Joan’s voices and visions have played many tricks with her reputation. They have been held to prove that she was mad, that she was a liar and impostor, that she was a sorceress (she was burned for this), and finally that she was a saint. They do not prove any of these things; but the variety of the conclusions reached shew how little our matter-of-fact historians know about other people’s minds, or even about their own. There are people in the world whose imagination is so vivid that when they have an idea it comes to them as an audible voice, sometimes uttered by a visual figure. Criminal lunatic asylums are occupied largely by murderers who have obeyed voices. Thus a woman may hear voices telling her that she must cut her husband’s throat and strangle her child as they lie asleep; and she may feel obliged to do what she is told. By a medico-legal superstition it is held in our courts that criminals whose temptations present themselves under these illusions are not responsible for their actions, and must be treated as insane. But the seers of visions and the hearers of revelations are not always criminals. The inspirations and intuitions and unconsciously reasoned conclusions of genius sometimes assume similar illusions. Socrates, Luther, Swedenborg, Blake saw visions and heard voices just as Saint Francis and Saint Joan did. If Newton’s imagination had been of the same vividly dramatic kind he might have seen the ghost of Pythagoras walk into the orchard and explain why the apples were falling. Such an illusion would have invalidated neither the theory of gravitation nor Newton’s general sanity. What is more, the visionary method of making the discovery would not be a whit more miraculous than the normal method. The test of sanity is not the normality of the method but the reasonableness of the discovery. If Newton had been informed by Pythagoras that the moon was made of green cheese, then Newton would have been locked up. Gravitation, being a reasoned hypothesis which fitted remarkably well into the Copernican version of the observed physical facts of the universe, established Newton’s reputation for extraordinary intelligence, and would have done so no matter how fantastically he had arrived at it. Yet his theory of gravitation is not so impressive a mental feat as his astounding chronology, which establishes him as the king of mental conjurors, but a Bedlamite king whose authority no one now accepts. On the subject of the eleventh horn of the beast seen by the prophet Daniel he was more fantastic than Joan, because his imagination was not dramatic but mathematical and therefore extraordinarily susceptible to numbers: indeed if all his works were lost except his chronology we should say that he was as mad as a hatter. As it is, who dares diagnose Newton as a madman?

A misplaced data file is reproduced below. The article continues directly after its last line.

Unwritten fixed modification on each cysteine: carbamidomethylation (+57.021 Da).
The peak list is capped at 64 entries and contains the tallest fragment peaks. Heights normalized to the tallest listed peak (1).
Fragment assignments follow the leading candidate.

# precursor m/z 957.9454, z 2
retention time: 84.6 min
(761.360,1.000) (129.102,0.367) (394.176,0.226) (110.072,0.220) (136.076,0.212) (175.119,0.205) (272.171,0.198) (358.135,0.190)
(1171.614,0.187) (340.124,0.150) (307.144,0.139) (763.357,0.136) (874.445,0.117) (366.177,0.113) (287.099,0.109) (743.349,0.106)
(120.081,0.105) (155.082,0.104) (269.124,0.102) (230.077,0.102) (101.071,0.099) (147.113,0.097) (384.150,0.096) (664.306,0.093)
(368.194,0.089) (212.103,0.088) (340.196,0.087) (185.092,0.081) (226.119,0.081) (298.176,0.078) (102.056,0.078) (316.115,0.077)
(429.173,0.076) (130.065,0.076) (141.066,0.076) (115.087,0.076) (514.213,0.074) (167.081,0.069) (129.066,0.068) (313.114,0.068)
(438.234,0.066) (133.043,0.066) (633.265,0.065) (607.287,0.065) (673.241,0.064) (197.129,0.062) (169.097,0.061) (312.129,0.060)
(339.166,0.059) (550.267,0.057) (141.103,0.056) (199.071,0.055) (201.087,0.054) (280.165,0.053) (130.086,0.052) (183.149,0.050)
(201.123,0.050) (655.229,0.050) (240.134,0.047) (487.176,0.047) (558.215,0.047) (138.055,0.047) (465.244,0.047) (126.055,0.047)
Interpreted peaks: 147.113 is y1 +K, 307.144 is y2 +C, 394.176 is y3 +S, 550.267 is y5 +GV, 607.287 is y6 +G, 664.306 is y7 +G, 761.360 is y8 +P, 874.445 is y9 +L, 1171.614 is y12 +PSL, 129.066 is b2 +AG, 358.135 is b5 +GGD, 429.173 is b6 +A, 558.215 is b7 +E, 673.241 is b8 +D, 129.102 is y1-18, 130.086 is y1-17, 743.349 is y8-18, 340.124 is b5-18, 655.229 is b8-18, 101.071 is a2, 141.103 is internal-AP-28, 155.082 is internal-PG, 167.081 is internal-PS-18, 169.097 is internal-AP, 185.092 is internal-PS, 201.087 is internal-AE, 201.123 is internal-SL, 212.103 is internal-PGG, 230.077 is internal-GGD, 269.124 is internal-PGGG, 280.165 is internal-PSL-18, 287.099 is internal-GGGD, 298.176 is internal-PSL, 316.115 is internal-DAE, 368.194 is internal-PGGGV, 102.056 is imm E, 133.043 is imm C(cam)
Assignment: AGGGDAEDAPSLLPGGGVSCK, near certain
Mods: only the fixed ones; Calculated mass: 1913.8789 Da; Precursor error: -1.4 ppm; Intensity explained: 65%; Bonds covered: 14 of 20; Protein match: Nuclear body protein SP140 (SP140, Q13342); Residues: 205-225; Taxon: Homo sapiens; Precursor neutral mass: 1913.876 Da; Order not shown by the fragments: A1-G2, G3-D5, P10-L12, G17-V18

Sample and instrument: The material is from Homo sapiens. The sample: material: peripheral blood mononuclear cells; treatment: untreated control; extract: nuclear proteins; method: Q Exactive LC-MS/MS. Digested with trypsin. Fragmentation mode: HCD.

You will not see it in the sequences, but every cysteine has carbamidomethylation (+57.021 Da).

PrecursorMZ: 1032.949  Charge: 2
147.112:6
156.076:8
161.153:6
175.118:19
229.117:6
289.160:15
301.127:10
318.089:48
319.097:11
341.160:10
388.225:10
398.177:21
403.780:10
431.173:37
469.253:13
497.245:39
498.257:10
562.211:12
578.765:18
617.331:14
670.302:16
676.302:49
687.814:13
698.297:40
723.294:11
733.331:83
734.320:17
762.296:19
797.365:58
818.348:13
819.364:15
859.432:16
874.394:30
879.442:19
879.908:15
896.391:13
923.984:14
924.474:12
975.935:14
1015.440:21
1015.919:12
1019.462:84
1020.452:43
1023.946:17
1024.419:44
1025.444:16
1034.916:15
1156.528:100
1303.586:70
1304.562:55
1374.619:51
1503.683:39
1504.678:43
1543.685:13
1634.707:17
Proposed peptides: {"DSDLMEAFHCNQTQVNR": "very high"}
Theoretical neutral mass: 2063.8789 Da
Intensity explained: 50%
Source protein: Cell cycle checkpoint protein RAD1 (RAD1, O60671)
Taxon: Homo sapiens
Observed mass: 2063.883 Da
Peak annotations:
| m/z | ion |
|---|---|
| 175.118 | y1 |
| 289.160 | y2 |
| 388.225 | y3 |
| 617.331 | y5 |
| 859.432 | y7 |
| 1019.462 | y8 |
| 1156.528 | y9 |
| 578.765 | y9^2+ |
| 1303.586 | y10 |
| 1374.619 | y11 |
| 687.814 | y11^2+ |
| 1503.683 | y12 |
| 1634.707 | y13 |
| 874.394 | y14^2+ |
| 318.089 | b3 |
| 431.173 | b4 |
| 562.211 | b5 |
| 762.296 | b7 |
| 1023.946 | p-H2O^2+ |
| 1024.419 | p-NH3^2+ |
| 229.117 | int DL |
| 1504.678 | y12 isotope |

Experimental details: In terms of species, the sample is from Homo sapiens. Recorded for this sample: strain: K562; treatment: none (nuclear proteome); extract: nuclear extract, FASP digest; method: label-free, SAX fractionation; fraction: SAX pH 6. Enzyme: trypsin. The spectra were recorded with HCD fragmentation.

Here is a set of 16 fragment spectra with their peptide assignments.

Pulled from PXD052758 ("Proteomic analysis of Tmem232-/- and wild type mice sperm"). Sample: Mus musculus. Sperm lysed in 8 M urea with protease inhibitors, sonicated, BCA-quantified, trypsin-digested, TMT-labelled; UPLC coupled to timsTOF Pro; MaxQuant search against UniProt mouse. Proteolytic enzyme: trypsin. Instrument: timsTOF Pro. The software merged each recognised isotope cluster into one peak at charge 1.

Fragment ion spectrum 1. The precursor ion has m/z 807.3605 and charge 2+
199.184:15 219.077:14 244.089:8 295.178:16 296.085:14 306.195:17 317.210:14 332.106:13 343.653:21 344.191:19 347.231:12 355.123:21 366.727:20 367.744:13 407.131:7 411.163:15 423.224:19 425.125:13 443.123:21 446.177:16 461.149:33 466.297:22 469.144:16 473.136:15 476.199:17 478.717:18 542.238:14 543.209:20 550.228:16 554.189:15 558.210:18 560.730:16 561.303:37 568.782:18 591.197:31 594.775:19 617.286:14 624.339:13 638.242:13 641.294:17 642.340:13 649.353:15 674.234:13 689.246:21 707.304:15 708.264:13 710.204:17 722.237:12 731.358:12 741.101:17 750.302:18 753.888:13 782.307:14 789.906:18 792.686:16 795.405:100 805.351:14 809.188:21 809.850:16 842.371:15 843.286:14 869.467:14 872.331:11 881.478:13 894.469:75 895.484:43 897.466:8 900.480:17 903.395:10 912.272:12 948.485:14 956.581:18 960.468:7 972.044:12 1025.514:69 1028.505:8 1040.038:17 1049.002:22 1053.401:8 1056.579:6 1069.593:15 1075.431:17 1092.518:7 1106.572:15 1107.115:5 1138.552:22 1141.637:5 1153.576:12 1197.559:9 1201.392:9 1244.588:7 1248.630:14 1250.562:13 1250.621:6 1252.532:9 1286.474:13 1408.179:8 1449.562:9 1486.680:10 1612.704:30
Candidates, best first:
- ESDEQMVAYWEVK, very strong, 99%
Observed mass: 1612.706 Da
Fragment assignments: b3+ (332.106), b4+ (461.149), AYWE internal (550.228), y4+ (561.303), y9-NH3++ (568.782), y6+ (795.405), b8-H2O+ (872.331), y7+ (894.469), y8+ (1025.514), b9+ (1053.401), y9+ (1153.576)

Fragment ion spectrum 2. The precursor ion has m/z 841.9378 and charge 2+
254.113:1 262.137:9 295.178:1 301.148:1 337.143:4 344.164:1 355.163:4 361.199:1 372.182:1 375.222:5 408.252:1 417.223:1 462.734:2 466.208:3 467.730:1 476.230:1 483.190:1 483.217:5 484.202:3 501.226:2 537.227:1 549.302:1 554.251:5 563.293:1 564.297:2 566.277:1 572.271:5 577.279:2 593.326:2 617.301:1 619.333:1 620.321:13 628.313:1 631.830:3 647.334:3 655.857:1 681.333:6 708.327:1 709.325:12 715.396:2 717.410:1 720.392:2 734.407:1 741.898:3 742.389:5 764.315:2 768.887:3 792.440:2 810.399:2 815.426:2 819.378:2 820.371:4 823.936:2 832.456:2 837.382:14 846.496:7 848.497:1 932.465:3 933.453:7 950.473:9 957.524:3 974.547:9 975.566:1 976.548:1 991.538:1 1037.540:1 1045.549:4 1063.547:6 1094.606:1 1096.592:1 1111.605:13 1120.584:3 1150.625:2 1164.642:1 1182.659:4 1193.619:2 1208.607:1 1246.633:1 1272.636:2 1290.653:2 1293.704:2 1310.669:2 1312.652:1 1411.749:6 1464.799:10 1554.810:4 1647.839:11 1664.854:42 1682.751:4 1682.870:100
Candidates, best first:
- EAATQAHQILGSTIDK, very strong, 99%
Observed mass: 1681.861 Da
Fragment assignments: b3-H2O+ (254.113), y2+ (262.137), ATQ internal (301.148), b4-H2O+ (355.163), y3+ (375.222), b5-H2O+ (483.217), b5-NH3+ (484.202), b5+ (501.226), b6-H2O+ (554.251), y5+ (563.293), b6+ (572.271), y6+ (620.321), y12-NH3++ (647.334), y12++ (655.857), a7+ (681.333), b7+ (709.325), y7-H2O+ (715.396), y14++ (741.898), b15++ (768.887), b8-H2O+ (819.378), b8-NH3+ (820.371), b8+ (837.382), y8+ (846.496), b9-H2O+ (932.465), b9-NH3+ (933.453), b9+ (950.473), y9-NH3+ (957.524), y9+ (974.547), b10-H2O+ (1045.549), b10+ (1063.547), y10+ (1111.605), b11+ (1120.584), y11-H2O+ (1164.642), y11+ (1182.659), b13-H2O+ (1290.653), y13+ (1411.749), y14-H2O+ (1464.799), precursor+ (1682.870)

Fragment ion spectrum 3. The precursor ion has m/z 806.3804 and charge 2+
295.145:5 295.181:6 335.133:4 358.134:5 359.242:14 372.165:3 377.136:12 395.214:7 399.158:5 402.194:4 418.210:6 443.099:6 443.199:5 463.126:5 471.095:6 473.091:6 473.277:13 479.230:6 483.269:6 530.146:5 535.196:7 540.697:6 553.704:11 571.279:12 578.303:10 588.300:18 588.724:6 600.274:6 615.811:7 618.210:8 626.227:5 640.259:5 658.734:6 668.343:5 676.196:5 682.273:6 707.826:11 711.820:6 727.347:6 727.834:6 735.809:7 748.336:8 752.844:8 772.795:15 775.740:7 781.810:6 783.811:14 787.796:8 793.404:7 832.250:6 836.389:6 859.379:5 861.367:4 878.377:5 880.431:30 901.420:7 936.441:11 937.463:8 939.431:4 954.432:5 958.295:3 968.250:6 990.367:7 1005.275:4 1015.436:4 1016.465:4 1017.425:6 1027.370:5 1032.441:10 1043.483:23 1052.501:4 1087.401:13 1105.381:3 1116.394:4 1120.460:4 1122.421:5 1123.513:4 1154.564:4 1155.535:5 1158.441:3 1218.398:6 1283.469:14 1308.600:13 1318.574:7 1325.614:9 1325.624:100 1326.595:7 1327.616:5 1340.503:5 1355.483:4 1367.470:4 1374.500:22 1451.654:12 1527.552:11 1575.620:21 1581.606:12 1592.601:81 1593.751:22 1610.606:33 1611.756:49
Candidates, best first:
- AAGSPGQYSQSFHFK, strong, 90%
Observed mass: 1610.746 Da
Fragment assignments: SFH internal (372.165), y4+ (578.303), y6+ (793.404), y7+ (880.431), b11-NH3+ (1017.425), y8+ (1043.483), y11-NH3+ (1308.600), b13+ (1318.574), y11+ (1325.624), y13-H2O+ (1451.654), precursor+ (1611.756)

In the same way Joan must be judged a sane woman in spite of her voices because they never gave her any advice that might not have come to her from her mother wit exactly as gravitation came to Newton. We can all see now, especially since the late war threw so many of our women into military life, that Joan’s campaigning could not have been carried on in petticoats. This was not only because she did a man’s work, but because it was morally necessary that sex should be left out of the question as between her and her comrades-inarms. She gave this reason herself when she was pressed on the subject; and the fact that this entirely reasonable necessity came to her imagination first as an order from God delivered through the mouth of Saint Catherine does not prove that she was mad. The soundness of the order proves that she was unusually sane; but its form proves that her dramatic imagination played tricks with her senses. Her policy was also quite sound: nobody disputes that the relief of Orleans, followed up by the coronation at Rheims of the Dauphin as a counterblow to the suspicions then current of his legitimacy and consequently of his title, were military and political masterstrokes that saved France. They might have been planned by Napoleon or any other illusionproof genius. They came to Joan as an instruction from her Counsel, as she called her visionary saints; but she was none the less an able leader of men for imagining her ideas in this way.